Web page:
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Oxford Clack Nutrition Study Dr Jonathan Tammam PhD RD RNutr - PowerPoint PPT Presentation

Oxford Clack Nutrition Study Dr Jonathan Tammam PhD RD RNutr Programme Lead and Principal Lecturer Nutrition and Dietetics, University of Hertfordshire Formerly: Research Scientist Physiology, Anatomy, and Genetics University of Oxford


  1. Oxford Clack Nutrition Study Dr Jonathan Tammam PhD RD RNutr Programme Lead and Principal Lecturer – Nutrition and Dietetics, University of Hertfordshire Formerly: Research Scientist – Physiology, Anatomy, and Genetics University of Oxford j.tammam@herts.ac.uk

  2. Background – prisons

  3. Background – ADHD

  4. Background – schoolchildren

  5. Rationale • Consistent evidence in correctional facilities • Heterogeneous study design and results in adolescents • Balance of evidence suggestive that multi-nutrient approach needed • Nutrition surveys • lower SES poorer diets – micronutrient deficiencies • n3 from oily fish – low intakes

  6. Disadvantaged children have very low omega 3 levels (DOLAB trial) Omega 3 level should be at least 8% Acknowledgement Prof J Stein

  7. Low n3/high n6 diet Acknowledgement Prof J Stein

  8. Fish diet • Our brains could grow larger because our main food source was fish • In particular, fish supplied the omega-3, Docosahexanoic acid (DHA) together with many vital vitamins and minerals • Our brains contain 5g of DHA because it is an essential constituent of nerve membranes • Yet the average teenager eats no oily fish and eats far too much omega 6 which competes for the same enzymes Acknowledgement Prof J Stein

  9. Robert Clack School

  10. Demographics • 56% BME • 22% adult population unemployed • 34% children classified as living in poverty • 42% children from lone parent families • 40% children eligible for FSM

  11. Clinical trial – participant flow

  12. Clinical trial – supplements Supplement contains • Vitamins • Minerals • Omega 3 fish oils • EPA • DHA (Wellteen,Vitabiotics)

  13. Clinical trial – Conners scale

  14. Clinical trial – School records • • Behaviour Attendance • • Attitude Punctuality • • Fighting Rudeness • • Language Late • • Underperformance Illness • • Uniform Pastoral/Investigation • • Homework Truancy • • Class work Other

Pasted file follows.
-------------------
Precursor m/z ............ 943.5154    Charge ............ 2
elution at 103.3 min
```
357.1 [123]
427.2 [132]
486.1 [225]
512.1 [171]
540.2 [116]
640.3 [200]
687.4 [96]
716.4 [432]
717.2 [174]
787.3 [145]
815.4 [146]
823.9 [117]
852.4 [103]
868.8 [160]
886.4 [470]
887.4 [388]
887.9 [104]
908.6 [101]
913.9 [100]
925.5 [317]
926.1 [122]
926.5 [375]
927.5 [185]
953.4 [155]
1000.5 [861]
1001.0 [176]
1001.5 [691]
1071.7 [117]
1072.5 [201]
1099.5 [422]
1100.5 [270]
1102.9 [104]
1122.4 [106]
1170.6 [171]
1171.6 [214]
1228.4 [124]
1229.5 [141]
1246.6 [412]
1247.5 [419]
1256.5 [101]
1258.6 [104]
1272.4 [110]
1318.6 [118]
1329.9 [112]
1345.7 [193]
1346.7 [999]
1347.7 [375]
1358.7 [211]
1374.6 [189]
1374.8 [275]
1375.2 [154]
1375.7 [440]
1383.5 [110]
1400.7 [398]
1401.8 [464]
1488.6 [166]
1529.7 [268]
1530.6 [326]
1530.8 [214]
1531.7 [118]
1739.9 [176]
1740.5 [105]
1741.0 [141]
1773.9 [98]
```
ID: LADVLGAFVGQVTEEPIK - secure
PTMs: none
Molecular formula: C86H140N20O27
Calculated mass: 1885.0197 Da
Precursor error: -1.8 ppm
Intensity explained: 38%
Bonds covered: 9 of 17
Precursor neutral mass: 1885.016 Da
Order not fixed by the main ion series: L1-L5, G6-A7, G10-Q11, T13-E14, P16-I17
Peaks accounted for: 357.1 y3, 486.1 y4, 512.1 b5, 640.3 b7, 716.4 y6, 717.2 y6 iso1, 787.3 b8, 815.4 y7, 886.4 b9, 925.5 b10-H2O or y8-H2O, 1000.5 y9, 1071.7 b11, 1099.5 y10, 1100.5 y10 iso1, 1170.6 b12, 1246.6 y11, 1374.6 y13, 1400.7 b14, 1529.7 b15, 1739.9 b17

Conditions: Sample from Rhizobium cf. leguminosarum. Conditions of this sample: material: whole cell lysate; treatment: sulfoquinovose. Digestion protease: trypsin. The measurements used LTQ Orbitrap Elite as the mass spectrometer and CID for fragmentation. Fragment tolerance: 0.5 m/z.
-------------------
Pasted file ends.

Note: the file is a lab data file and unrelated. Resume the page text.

15. BJN paper

  16. Results – nutrient status

  17. Results – nutrient status

  18. Results – behaviour (Conners)

  19. Results – behaviour (School records) Misbehaviour 60% 40% 20% 0% All Low (<3) High (>3) -20% -40% -60% n=196 n=171 n=25

  20. Conclusions – nutritional status Teenagers have low levels of n3 and several other • micronutrients • Pupils had very low baseline levels of EPA/DHA • Consistent with low intake of foods containing n3 • Consistent with NDNS n3 index improved but still <8% • All micronutrients measured were low baseline and • increased following supplementation. • Plasma concentrations of folate, vitamin C and vitamin D increased significantly.

  21. Conclusions – behaviour • EPA, DHA, and other micronutrient status can be improved upon supplementation. • Increasing levels may reduce misbehaviour Recent study shows increased DHA associated with improved • parent-rated behaviour (Australia/ADHD) • Improved nutrition may translate to improved behaviour in those with high misbehaviour rates

  22. Conclusions -behaviour • Supplements have protective effect against worsening behaviour (Conners) • Potential large treatment effects in children with high misbehaviour (School database) • Consistent with recent lab-based study measuring impulsivity and aggression • Statistically significant but caution re small sub-sample • These findings should now be replicated in larger studies

  23. Dietary intake – Eatwell

  24. Dietary intake – participants Hagger, Stein, and Tammam (2016)

  25. Dietary intake – participants • Fruit and Veg: • 1¼ per day (recommend 5 per day or 1/3 of diet) • 2% of participants consumed none • Dairy: • 70% of participants inadequate intake to meet Ca RNI • 5% of participants consumed no dairy • Oily fish: • 7.2g/wk (NDNS 11g/wk; recommend 140g/wk) • 39% participants consumed fish (tuna, f&c, fingers) Hagger, Stein, and Tammam (2016)

  26. Impact • Potential social implications • Public health policy • Need for improvement in adolescent nutritional status by: - Supplementation - Dietary improvement

  27. Acknowledgements • Funders – Esmée Fairbairn, DRT, IFBB • Robert Clack School – Staff and students • Vitabiotics Ltd – Wellteen supplements • Blood analysis – University of Stirling and MRC HNR • Research Assistants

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